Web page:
September 24, 2012 – For such a time as this

(That phrase, I get goosebumps when I hear it. You know we’re in Esther now, right?)


We are dropping off our son back to the university. It’s his senior year! Please pray for him – and us. I did not have time to create a long post before leaving (count your blessings). But I also didn’t want to miss out on the beauty of the Book of Esther. 


Some of the people did not agree that Esther should be included in the canon of Scripture because God was not mentioned at all in the book. Well, I’m glad the Holy Spirit prevailed upon whomever is in charge of doing these things to include it anyway. True, God may not have made an appearance in print but His influence, His imprint, if you will, can be seen all around. Doesn’t it give you great hope? Even when we can’t see God or feel His presence, He is always at work in the background on our behalf.


It is a wonderful story of divine providence + human responsibility. Our lives can make a difference if we cooperate with God. Look what a young woman was able to do ~


Enjoy these treasures from the ESV Study Bible:


Mordecai’s action when he discovers a plot to harm the king (Est. 2:19–23) … shows the benefits that this can bring. (He spoke up and was not scared) Furthermore, Esther’s careful planning, along with her willingness to put her own life at risk to save her people, is especially heroic (4:16). (She acted and did not pass the responsibility to anyone else. She took her position seriously.) Esther and Mordecai both illustrate the fact that divine providence does not negate the responsibility of people to act with courage and resolve when circumstances require it.” (Don’t you just love that?)


Relevance for Christians Today

Esther is part of a much larger story that runs all the way from Abraham to Christ and, through Him, to the church. If Haman had succeeded, the Jewish people as a whole would have been destroyed, and the story of God’s saving work in and through Abraham’s descendants would have come to an end. There would have been no fulfillment in Christ, and therefore no gospel and no Christian church. Nothing less than that was at stake. That is why Christians should read the book of Esther, not just as a story about the Jews but as part of their own heritage. It is because of this fundamental connection between God’s purposes in the OT and NT that Christians are to value and learn from the whole Bible as the Word of God (see 1 Cor. 10:11). This side of the cross, Jews and Gentiles have been made one new people in Christ (Eph. 2:11–16). Christians are not obliged to observe the Feast of Purim, but they are to take to heart the truth that God providentially watches over his own, and that no power leveled against them can ultimately prevail (Rom. 8:28).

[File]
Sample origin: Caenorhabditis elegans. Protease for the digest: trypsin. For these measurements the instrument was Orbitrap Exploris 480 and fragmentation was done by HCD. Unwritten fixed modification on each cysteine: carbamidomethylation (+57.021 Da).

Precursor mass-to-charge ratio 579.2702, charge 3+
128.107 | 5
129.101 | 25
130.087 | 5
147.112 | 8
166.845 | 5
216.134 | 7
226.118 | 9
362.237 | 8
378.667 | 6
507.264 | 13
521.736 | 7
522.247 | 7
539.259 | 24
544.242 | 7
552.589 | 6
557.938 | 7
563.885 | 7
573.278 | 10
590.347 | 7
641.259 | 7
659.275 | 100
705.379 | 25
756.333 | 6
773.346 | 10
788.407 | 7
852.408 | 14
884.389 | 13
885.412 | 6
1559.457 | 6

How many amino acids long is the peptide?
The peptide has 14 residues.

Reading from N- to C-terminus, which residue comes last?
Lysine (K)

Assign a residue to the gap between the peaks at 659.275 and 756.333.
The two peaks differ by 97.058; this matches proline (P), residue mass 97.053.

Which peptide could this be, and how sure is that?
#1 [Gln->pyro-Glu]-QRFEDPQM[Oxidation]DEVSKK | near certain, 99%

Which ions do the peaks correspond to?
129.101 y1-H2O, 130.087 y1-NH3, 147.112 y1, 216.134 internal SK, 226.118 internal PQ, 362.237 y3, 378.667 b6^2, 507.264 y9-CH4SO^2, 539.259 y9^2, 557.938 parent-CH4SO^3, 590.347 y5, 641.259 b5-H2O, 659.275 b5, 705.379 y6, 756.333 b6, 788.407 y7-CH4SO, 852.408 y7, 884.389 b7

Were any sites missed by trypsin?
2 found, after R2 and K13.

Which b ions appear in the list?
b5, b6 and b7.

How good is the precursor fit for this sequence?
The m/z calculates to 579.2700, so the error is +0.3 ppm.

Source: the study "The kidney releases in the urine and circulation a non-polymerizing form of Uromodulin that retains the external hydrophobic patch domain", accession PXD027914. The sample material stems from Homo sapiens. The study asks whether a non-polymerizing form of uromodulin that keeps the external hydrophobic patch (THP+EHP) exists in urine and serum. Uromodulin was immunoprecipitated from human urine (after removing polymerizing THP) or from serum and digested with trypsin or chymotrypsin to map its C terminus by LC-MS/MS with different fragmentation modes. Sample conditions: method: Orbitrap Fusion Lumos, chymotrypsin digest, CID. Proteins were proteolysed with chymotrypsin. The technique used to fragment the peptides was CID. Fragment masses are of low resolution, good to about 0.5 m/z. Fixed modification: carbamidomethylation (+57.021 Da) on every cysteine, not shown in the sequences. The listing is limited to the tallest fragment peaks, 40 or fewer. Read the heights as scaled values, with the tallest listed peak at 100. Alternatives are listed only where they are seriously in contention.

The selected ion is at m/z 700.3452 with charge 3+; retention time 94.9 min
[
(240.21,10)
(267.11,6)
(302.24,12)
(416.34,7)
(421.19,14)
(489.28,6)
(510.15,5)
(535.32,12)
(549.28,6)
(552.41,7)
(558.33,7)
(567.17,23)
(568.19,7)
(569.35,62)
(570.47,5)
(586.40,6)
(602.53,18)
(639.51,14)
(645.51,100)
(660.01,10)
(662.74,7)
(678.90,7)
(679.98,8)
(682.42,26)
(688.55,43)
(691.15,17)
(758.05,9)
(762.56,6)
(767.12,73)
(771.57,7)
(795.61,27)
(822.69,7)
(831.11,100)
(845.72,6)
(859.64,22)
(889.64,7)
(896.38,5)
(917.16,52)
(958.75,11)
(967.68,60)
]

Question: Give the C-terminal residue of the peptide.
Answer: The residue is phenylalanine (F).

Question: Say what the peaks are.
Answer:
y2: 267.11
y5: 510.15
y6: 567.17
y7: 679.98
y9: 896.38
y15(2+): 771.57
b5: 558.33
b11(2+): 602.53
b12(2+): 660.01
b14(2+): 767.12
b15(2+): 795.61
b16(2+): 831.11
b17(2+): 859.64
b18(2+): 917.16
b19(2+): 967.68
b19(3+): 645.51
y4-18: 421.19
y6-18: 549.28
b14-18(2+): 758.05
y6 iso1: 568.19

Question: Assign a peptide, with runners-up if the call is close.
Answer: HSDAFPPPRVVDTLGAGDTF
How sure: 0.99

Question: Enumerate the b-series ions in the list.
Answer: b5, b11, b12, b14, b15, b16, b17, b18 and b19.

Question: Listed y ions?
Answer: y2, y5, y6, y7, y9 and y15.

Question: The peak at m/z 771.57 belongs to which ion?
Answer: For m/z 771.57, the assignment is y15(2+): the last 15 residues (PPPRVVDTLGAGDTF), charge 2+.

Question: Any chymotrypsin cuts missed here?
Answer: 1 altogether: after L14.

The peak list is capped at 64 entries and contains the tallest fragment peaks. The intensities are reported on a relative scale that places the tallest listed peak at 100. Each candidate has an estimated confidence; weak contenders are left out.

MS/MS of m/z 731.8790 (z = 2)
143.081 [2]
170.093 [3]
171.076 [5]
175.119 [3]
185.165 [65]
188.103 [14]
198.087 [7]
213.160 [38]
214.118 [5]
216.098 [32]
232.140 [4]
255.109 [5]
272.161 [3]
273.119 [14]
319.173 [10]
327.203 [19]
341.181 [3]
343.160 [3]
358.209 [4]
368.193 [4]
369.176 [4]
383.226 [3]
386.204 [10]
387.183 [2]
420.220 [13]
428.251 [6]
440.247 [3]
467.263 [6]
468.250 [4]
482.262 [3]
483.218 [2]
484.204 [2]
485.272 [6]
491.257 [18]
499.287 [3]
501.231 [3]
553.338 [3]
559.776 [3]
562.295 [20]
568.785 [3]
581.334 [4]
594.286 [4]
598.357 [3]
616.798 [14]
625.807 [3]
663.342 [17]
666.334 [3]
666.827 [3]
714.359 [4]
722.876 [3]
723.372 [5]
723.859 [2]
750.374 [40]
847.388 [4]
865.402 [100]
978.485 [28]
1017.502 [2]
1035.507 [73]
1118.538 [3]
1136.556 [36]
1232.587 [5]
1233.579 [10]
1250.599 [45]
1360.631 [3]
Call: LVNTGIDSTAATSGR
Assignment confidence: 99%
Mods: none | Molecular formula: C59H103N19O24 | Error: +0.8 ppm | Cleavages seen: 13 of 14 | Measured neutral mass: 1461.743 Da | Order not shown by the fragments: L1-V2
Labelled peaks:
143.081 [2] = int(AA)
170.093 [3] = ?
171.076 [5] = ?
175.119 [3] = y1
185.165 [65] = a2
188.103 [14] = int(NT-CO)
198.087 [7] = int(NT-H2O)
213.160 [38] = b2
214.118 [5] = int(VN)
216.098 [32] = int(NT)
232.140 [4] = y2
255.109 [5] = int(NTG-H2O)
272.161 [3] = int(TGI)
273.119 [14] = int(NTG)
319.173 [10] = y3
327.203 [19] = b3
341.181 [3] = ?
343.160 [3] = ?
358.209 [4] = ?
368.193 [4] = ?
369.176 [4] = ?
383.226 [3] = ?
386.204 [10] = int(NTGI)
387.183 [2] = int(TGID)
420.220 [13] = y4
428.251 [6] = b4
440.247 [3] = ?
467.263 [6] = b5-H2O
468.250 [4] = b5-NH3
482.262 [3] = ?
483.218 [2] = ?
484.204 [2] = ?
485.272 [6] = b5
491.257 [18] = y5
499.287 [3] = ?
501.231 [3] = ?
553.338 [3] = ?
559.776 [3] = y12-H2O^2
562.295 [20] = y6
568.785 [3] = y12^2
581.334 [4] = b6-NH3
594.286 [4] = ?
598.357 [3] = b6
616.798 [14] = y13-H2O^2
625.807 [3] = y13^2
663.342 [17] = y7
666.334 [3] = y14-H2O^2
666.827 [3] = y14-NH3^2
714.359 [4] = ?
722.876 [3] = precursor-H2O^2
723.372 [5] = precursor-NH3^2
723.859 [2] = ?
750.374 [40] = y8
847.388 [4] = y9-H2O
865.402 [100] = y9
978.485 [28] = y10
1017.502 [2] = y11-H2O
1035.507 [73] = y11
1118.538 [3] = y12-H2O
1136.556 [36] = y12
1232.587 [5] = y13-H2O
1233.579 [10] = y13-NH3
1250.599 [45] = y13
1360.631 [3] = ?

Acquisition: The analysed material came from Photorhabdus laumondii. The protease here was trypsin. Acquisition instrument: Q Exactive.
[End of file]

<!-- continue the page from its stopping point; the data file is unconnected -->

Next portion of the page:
Sadly, the evil of anti-Semitism still exists, and it would be foolish to think that Christians are immune from it. The history of the church indicates otherwise, and, as part of the Christian Canon, the book of Esther still warns against it. But the only real solution to it is the gospel, and the transformation God brings about in the hearts of those who believe it. That is a beginning, however, not an end, and Christians are called to live in a world with some striking resemblances to the one Esther and Mordecai lived in. Governing authorities are often indifferent and sometimes even hostile to the faith of believers, and especially in the West, events often take their normal course with little or no evidence of the miraculous. But the book of Esther, like the NT, teaches how to live in that world with courage and integrity, carrying out responsibilities to the best of one’s ability and trusting God in his providence to protect and provide.


[Reading from Blue Letter Bible – Chronological Plan] 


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